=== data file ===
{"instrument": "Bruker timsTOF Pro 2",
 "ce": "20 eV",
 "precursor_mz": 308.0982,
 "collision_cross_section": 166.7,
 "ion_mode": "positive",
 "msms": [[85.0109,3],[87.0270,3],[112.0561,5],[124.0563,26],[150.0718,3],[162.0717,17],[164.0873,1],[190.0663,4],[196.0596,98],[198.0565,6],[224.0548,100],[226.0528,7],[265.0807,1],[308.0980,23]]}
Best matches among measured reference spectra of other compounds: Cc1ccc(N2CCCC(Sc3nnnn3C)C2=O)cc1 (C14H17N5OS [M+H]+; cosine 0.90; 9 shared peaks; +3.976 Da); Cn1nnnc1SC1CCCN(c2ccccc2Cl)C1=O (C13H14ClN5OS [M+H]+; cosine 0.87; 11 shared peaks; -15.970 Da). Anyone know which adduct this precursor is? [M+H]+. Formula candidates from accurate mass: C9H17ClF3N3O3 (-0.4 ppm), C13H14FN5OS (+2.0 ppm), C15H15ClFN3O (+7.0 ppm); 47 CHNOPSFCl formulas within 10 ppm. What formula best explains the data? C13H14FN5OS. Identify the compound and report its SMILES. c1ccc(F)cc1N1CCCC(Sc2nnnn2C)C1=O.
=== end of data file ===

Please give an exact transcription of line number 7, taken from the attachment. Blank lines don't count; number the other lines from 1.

Best matches among measured reference spectra of other compounds: Cc1ccc(N2CCCC(Sc3nnnn3C)C2=O)cc1 (C14H17N5OS [M+H]+; cosine 0.90; 9 shared peaks; +3.976 Da); Cn1nnnc1SC1CCCN(c2ccccc2Cl)C1=O (C13H14ClN5OS [M+H]+; cosine 0.87; 11 shared peaks; -15.970 Da). Anyone know which adduct this precursor is? [M+H]+. Formula candidates from accurate mass: C9H17ClF3N3O3 (-0.4 ppm), C13H14FN5OS (+2.0 ppm), C15H15ClFN3O (+7.0 ppm); 47 CHNOPSFCl formulas within 10 ppm. What formula best explains the data? C13H14FN5OS. Identify the compound and report its SMILES. c1ccc(F)cc1N1CCCC(Sc2nnnn2C)C1=O.